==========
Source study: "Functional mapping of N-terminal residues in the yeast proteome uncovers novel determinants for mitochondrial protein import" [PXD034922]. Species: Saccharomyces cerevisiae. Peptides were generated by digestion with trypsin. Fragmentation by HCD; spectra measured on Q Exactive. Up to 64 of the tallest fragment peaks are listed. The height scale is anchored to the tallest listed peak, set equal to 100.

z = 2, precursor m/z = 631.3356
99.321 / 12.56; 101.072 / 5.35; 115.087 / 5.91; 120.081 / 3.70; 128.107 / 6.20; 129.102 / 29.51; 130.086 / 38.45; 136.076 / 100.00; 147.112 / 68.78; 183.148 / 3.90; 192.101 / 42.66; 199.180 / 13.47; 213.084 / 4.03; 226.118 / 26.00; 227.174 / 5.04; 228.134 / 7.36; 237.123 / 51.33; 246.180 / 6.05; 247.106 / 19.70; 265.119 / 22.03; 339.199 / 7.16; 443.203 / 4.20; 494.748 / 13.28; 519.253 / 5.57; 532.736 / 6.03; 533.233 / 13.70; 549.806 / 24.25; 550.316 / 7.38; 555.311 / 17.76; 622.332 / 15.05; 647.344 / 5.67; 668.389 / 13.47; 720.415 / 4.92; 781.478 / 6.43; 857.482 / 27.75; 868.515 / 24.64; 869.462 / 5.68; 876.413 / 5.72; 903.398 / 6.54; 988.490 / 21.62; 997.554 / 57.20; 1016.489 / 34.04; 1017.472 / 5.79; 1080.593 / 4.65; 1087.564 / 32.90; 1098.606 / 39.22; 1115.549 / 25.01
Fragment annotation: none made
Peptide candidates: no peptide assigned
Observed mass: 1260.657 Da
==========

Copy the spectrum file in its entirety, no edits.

Source study: "Functional mapping of N-terminal residues in the yeast proteome uncovers novel determinants for mitochondrial protein import" [PXD034922]. Species: Saccharomyces cerevisiae. Peptides were generated by digestion with trypsin. Fragmentation by HCD; spectra measured on Q Exactive. Up to 64 of the tallest fragment peaks are listed. The height scale is anchored to the tallest listed peak, set equal to 100.

z = 2, precursor m/z = 631.3356
99.321 / 12.56; 101.072 / 5.35; 115.087 / 5.91; 120.081 / 3.70; 128.107 / 6.20; 129.102 / 29.51; 130.086 / 38.45; 136.076 / 100.00; 147.112 / 68.78; 183.148 / 3.90; 192.101 / 42.66; 199.180 / 13.47; 213.084 / 4.03; 226.118 / 26.00; 227.174 / 5.04; 228.134 / 7.36; 237.123 / 51.33; 246.180 / 6.05; 247.106 / 19.70; 265.119 / 22.03; 339.199 / 7.16; 443.203 / 4.20; 494.748 / 13.28; 519.253 / 5.57; 532.736 / 6.03; 533.233 / 13.70; 549.806 / 24.25; 550.316 / 7.38; 555.311 / 17.76; 622.332 / 15.05; 647.344 / 5.67; 668.389 / 13.47; 720.415 / 4.92; 781.478 / 6.43; 857.482 / 27.75; 868.515 / 24.64; 869.462 / 5.68; 876.413 / 5.72; 903.398 / 6.54; 988.490 / 21.62; 997.554 / 57.20; 1016.489 / 34.04; 1017.472 / 5.79; 1080.593 / 4.65; 1087.564 / 32.90; 1098.606 / 39.22; 1115.549 / 25.01
Fragment annotation: none made
Peptide candidates: no peptide assigned
Observed mass: 1260.657 Da